Laboratory for Electron Microscopy

Electron microscopy I

The lecture Electron Microscopy I deals with fundamental interactions between solids and electrons and the use of these interactions for structural analysis with transmission electron microscopy (TEM).


The lecture Electron Microscopy I is currently taking place in the winter semester 2020/2021.

Exam relevance

Master: The lectures Electron Microscopy I and II with the associated practical exercises can be chosen in the Master’s program for Physics for the subjects "Nanophysics" and "Solid State Physics". Students of other subjects please inquire in the lecture.


Internship registration

You can find the online registration for the lecture-accompanying internship here:

Internship registration


Table of contents

  1. From light micorscopy to electron microscopy
  2. Practical Aspects pf Transmission Electron Microscopy
  3. Electron diffraction in the solid
  4. Contrast formation and practical examples of the maging of crystalline objects in solid-state and metarial research
  5. Dynamic electron diffraction
  6. Image of the crystal lattice/high-resolution electron microscopy
  7. Electron holography


Practical exercises

Transmission electron microscopy (TEM) can be used to investigate the structure inside the sample. With conventional imaging techniques, objects can be resolved on the order of 1 nm. In high-resolution TEM, a resolving power of better than 0.1 nm is achieved with the latest generation of instruments. The prerequisite is the preparation of thin, electron-transparent samples. The maximum sample thickness that can be irradiated is in the order of 1000 nm.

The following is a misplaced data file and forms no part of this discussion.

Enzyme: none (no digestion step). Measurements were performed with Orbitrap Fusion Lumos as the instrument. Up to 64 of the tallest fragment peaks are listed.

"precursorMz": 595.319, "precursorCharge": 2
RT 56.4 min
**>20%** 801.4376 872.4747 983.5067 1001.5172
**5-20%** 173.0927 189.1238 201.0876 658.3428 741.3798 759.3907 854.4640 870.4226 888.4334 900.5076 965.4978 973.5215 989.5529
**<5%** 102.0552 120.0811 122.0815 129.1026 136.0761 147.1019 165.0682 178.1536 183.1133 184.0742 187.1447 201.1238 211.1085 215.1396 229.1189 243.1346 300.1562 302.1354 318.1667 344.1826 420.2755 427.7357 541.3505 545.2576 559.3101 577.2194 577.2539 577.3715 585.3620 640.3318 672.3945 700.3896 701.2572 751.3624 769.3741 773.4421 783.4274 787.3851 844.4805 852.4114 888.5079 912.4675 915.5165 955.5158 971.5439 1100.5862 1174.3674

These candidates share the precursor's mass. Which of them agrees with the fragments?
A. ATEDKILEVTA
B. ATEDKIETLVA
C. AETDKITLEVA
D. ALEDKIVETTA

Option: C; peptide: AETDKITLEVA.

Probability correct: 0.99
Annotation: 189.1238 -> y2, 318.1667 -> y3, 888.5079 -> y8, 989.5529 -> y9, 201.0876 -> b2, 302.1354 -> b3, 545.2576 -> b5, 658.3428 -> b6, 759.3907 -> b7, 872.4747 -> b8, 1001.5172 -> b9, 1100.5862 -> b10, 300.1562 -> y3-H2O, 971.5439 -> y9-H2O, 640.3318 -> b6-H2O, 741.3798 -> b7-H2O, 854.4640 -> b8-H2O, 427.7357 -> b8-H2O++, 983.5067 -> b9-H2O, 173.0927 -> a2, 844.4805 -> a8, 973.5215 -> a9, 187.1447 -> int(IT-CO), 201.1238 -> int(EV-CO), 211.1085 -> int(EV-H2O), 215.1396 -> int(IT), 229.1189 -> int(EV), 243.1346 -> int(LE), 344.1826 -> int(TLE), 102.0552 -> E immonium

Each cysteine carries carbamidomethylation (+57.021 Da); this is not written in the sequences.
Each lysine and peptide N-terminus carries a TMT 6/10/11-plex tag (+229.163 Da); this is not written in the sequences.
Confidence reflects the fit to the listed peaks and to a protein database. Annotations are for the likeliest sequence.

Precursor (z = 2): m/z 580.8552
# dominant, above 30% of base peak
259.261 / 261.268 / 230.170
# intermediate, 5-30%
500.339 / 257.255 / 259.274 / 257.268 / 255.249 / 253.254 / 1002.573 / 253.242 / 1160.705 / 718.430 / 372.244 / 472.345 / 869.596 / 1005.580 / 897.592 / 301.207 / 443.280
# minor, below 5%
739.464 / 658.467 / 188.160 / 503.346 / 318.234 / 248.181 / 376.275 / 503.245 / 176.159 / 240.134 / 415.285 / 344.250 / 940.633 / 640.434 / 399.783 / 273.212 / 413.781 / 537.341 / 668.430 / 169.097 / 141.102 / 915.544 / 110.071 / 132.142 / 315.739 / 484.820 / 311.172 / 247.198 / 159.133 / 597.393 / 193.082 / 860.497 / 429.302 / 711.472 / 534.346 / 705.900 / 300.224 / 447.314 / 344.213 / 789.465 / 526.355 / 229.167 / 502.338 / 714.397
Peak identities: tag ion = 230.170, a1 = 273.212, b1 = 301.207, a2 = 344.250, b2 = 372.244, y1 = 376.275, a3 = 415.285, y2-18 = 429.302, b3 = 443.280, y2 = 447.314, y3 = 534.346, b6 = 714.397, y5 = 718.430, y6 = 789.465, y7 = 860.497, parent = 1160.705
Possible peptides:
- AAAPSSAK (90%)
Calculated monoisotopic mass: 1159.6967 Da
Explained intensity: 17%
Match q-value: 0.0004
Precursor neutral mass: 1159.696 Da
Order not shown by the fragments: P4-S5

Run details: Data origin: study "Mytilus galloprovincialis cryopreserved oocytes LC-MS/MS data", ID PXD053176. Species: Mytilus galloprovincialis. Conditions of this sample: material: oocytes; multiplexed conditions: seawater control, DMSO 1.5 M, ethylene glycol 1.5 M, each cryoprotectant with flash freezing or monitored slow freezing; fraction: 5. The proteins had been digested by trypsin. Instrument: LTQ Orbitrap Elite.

TEM can be used in combination with energy dispersive X-ray analysis, electron energy loss spectroscopy, and electron specific imaging to address the following questions:

  •  Characterization of defects (dislocations, stacking faults), determination of distribution and density of defects.
  • Distribution and size of precipitates, particles and voids down to sizes of a few nanometers
  • Analysis of different phases, representation of the distribution of different elements
  • Morphology, thickness and interfacial properties of thin films

In the exercise 4 experiments are offered, which cover the basics of transmission electron microscopy (TEM), or cover the material of the lecture in practice.

1st Experiment: Basic Imaging Modes of Transmission Electron Microscopy I
2nd experiment: Basic imaging modes of transmission electron microscopy II
3rd experiment: Convergent electron diffraction of transmission electron microscopy
4th attempt: High-resolution transmission electron microscopy, digital image processing and image simulation

You will learn more about the practical exercise in the lecture.

Literature for experiment 2